Little headway in HDTV impasse; digital signals pit broadcasters vs. cable operators
Copyright 2003 Gannett Company Inc.
April 9, 2003, Wednesday, FIRST EDITION
The standoff between TV broadcasters and cable companies that has slowed the nation's transition to high-definition television shows little sign of movement.
After sporadic talks, cable firms remain reluctant to carry broadcasters' HDTV channels. The issue is largely money and eventually could spur higher cable prices. At the urging of Federal Communications Commission Chairman Michael Powell, TV and cable honchos met in December and March. They agreed to meet again, but no date has been set.
The impasse continues amid new momentum for HDTV. With average prices for sets down 50 percent since 1998 to $1,800, sales rose 73 percent last year. Most CBS and ABC prime-time shows and many sports events are available in HDTV. NBC's number is growing.
Cable has made some HDTV shows available to about 45 million homes but mostly on cable networks such as HBO and Discovery. Currently, 809 of the nation's 1,300 broadcast stations beam HDTV channels, but only 75 are carried on cable.
Cable carriage of broadcasters is vital to broad HDTV adoption because 70 percent of U.S. households get their TV via cable, and broadcast stations draw half the TV audience.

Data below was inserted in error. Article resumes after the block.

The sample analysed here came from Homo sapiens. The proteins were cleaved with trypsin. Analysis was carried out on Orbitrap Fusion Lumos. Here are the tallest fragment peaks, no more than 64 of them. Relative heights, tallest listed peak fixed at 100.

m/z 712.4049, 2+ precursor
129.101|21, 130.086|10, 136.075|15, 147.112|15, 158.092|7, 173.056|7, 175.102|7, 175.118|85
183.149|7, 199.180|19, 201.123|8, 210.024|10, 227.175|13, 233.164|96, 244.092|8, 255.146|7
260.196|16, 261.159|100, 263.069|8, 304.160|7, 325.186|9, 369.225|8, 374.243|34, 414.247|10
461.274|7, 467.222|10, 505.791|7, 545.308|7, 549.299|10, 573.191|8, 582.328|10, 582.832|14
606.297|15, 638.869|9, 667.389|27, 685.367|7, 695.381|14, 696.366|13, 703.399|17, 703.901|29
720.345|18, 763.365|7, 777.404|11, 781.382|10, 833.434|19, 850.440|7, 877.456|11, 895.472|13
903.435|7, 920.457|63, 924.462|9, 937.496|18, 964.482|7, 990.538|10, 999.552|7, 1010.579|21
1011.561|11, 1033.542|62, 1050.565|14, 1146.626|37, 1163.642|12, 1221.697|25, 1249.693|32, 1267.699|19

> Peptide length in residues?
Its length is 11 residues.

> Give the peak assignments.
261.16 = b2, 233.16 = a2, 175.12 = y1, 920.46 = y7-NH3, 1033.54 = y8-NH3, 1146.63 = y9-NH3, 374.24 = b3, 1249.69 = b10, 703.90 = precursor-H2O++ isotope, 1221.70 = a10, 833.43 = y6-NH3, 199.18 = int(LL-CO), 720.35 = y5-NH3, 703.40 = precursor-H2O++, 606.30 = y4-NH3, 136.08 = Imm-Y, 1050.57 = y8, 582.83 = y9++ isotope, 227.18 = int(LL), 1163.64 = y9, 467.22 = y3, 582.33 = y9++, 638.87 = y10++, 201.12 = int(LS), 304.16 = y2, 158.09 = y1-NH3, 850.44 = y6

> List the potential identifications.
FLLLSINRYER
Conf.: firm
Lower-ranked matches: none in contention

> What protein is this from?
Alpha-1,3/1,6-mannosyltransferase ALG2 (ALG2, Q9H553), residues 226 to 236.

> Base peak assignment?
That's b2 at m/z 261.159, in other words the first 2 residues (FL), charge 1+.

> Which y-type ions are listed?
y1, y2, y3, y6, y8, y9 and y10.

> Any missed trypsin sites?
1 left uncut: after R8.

Cable companies say they don't have the capacity to carry both a station's analog and digital channels. And they argue that many stations use their digital channel mostly for lower-quality standard digital, not HDTV.
Edward Fritts, president of the National Association of Broadcasters, disagrees, saying cable systems favor channels in which they own stakes, such as Discovery.
Cable operators also refuse to pay the fees many stations want for their HDTV channels. "The neighbor (with an antenna) gets it for free," says Robert Sachs, president of the National Cable & Telecommunications Association.
Broadcasters don't apologize for seeking fees. "We believe our (HDTV) signals are valuable" and give cable a leg up against satellite, says Martin Franks, executive vice president of CBS, which owns a third of its local affiliates. David Smith, CEO of station owner Sinclair Broadcast, says he wants to recoup the $150 million spent to upgrade to digital.
The FCC is pushing for a deal to speed the switchover and to reclaim the valuable spectrum it gave stations for the transition. But, while cable systems must carry broadcasters' analog signals, the FCC is not expected to make them carry the digital channel at the same time.
Forrester Research analyst Josh Bernoff suggests letting cable systems charge $10 a month for an HDTV tier and share the revenue with stations. FCC officials, who'd have to approve such a fee, say they are weighing it.